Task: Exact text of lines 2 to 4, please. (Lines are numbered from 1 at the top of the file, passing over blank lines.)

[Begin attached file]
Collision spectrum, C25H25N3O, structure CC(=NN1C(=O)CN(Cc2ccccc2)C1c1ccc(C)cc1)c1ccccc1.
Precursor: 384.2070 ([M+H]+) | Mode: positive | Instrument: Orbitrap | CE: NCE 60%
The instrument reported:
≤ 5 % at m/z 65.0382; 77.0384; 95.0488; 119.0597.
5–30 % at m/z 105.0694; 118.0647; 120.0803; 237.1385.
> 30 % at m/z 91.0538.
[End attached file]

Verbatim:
Precursor: 384.2070 ([M+H]+) | Mode: positive | Instrument: Orbitrap | CE: NCE 60%
The instrument reported:
≤ 5 % at m/z 65.0382; 77.0384; 95.0488; 119.0597.